From the Editor

A modest proposal

Michael L. Sherer

Michael L. Sherer

Here’s a suggestion for a couple signs we could erect in public

Some observers believe the last election was decided as it was because “moral values” have been ignored or spurned in the United States. I suspect it was more complicated than that, although “values” was surely a buzzword.

I’ve heard devout believers say a sure sign of our nation’s moral decay is the removal of the Ten Commandments from court houses and other civic locations. Thomas Jefferson might have argued that decay is evidenced through the act of placing such displays on public property. But, then again, Thomas Jefferson wasn’t really a Christian, so why should he be shaping the public agenda for Americans?

I rather like the modest proposal put forth recently by a friend of mine who teaches religion and philosophy on the West Coast. He suggested, “Let’s post the Magnificat and the Beatitudes in the White House.” Certainly in the current values-friendly climate that’s not such a bad idea. There might even be religious groups ready to step forth and pay for the posting.

The Magnificat, of course, is that wonderful hymn of thanksgiving sung by Mary, the mother of Jesus, after learning she will be the mother of God’s Son. The theme of this powerful text is that God will cast down the mighty from their thrones and lift up “those of low degree.”
Likewise, the Beatitudes (a section of Matthew’s “Sermon on the Mount”) remind us who is and will be truly blessed (“happy,” according to some translations). Included are those who know they are spiritually poor, those who mourn, those who are humble, those who desire what God requires, those who are merciful, those who are pure in heart and those who work for peace.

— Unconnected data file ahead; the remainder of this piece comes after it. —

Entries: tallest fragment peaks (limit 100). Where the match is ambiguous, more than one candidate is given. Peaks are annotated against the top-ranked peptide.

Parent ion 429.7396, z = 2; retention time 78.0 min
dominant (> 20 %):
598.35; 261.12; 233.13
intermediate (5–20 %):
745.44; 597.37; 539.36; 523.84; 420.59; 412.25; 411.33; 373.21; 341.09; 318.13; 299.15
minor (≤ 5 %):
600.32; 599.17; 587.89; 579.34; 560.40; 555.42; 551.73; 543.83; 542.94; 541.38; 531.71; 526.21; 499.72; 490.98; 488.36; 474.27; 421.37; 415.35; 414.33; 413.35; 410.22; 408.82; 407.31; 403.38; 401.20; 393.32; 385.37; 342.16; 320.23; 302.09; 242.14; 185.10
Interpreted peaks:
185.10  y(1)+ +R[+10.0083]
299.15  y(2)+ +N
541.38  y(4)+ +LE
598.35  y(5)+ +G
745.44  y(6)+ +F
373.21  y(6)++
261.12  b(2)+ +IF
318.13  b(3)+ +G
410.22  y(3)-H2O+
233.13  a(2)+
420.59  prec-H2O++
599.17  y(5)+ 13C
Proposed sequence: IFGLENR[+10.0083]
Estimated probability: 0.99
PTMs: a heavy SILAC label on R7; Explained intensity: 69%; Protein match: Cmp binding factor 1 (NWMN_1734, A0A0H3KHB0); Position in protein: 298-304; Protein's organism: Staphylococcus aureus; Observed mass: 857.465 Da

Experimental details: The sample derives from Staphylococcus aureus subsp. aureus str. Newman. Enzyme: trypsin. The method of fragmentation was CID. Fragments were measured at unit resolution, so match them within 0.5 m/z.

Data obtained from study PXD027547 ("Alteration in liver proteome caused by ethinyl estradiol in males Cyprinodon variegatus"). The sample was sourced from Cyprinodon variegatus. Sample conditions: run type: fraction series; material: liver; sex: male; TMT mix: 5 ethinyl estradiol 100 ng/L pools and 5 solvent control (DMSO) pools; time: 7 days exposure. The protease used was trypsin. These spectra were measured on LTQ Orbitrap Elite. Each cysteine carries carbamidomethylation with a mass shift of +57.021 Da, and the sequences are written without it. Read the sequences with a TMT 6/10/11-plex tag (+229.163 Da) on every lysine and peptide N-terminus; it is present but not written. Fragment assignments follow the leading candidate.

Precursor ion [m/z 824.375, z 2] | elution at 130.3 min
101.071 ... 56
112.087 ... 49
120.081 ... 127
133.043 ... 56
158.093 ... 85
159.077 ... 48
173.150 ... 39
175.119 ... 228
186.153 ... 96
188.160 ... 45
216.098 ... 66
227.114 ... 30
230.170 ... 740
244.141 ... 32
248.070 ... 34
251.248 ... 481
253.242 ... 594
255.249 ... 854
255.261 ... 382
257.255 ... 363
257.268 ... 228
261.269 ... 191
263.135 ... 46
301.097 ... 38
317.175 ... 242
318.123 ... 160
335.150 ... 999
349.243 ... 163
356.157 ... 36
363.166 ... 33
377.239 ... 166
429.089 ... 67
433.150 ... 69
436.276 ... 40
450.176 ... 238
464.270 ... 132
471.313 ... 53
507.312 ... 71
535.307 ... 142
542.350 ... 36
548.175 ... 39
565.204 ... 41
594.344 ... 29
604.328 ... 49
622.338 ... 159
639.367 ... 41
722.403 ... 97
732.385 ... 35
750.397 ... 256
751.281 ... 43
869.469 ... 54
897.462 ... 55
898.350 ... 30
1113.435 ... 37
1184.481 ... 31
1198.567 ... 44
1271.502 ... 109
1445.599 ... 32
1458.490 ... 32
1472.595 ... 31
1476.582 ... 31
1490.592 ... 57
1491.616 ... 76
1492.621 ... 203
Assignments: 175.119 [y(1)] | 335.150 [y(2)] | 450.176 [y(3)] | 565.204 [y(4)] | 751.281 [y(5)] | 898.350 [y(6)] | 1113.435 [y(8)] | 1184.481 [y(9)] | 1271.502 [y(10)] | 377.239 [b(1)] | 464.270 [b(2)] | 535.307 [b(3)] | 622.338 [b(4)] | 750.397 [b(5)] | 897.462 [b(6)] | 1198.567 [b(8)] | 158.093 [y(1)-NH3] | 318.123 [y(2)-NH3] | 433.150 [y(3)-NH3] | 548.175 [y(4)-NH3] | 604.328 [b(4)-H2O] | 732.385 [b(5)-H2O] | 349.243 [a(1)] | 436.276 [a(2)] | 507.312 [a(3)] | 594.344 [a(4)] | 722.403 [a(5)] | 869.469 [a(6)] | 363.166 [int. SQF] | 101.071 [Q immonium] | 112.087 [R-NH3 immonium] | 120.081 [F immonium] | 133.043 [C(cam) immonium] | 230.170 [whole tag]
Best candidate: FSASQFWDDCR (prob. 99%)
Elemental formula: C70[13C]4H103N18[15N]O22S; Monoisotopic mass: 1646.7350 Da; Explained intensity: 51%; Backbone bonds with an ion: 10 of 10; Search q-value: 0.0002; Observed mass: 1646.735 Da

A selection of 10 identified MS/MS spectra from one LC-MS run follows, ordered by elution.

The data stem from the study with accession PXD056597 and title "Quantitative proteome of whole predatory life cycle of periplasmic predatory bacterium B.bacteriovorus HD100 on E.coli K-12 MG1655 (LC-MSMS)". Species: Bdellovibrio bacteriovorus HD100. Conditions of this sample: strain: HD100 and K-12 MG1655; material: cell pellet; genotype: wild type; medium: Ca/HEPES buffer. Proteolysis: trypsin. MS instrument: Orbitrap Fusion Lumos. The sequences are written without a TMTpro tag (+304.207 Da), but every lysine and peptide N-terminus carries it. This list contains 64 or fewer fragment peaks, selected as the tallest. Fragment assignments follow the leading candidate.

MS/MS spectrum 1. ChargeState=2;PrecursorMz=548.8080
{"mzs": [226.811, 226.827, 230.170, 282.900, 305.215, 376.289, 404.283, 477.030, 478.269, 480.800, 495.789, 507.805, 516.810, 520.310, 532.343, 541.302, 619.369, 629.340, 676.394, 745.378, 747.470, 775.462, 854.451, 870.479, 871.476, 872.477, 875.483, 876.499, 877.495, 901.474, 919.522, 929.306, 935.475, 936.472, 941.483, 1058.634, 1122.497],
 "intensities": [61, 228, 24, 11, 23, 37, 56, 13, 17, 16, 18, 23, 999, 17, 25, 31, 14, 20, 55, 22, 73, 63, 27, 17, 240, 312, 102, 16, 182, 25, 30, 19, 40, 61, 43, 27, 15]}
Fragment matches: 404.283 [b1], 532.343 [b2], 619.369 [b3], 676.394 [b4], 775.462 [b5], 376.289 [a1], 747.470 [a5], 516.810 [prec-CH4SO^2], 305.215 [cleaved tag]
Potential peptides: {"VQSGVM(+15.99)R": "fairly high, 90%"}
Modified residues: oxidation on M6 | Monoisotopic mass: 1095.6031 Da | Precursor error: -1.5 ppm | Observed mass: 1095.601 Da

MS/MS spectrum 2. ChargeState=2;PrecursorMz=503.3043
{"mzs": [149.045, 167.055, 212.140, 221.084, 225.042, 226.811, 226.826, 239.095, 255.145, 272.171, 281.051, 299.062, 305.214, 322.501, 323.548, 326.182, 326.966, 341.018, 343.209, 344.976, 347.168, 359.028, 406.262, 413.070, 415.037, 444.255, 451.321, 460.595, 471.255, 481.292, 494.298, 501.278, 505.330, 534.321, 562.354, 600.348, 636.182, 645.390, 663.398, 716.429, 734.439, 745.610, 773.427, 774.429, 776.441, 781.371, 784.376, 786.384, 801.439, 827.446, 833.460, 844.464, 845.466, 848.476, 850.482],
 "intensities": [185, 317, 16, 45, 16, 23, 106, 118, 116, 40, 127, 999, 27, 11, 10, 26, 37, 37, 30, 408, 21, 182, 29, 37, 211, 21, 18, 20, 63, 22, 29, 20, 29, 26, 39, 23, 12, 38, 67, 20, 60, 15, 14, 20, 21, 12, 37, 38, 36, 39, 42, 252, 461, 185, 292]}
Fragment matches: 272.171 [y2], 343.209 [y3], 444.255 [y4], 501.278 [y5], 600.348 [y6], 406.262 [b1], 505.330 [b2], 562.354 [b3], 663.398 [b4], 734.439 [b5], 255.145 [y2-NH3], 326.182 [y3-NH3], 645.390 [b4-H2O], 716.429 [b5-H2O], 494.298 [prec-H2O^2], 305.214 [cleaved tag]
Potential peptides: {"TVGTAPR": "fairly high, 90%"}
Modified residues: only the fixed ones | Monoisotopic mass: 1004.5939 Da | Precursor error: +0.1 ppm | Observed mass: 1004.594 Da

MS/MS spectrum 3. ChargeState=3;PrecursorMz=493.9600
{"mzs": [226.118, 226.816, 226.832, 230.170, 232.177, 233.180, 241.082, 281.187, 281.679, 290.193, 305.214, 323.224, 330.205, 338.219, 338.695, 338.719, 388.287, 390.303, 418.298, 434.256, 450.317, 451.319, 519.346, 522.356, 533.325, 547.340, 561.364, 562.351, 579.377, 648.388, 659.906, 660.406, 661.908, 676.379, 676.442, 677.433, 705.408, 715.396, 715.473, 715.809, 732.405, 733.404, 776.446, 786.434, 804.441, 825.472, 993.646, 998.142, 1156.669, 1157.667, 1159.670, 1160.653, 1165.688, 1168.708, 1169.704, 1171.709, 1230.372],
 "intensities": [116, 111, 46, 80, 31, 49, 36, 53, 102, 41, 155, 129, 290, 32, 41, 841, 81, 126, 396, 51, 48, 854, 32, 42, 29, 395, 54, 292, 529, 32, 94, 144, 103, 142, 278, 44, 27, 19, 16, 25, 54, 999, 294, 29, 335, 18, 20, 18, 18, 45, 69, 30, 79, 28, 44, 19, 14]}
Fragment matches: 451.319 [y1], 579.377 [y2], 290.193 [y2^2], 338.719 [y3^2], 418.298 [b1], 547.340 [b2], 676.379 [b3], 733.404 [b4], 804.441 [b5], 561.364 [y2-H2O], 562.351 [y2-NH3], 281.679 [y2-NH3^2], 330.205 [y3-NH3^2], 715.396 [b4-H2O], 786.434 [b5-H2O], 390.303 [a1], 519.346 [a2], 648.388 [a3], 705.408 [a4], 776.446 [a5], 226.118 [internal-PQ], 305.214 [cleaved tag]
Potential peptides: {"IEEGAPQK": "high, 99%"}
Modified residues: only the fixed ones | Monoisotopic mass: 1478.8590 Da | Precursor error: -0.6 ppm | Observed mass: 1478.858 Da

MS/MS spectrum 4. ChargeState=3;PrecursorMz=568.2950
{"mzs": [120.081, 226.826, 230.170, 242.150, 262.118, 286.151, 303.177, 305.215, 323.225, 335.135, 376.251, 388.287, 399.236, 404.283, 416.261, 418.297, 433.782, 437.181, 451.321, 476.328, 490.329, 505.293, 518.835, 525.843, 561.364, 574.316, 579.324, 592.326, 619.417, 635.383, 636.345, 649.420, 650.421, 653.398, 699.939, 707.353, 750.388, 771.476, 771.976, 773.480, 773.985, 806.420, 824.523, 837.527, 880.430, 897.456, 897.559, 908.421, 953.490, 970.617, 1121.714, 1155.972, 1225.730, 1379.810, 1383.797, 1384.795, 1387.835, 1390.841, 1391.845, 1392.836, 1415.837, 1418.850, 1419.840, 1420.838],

Of course, it’s about as likely that the Beatitudes and the Magnificat will end up prominently displayed in “the people’s house” in Washington D.C. as it is that the stone Ten Commandments monument will be returned to its place of one-time civic prominence in downtown Duluth, Minnesota.
Perhaps, then, we could start a drive to get these two documents displayed in Christian houses of worship — Christian of all stripes. They could help us better to remember, as a brand new year begins, what “moral values” truly mean for the followers of Jesus. The New Testament Gospels are consistent in telling us that we value God when we value vulnerable people — in the womb and after they are born.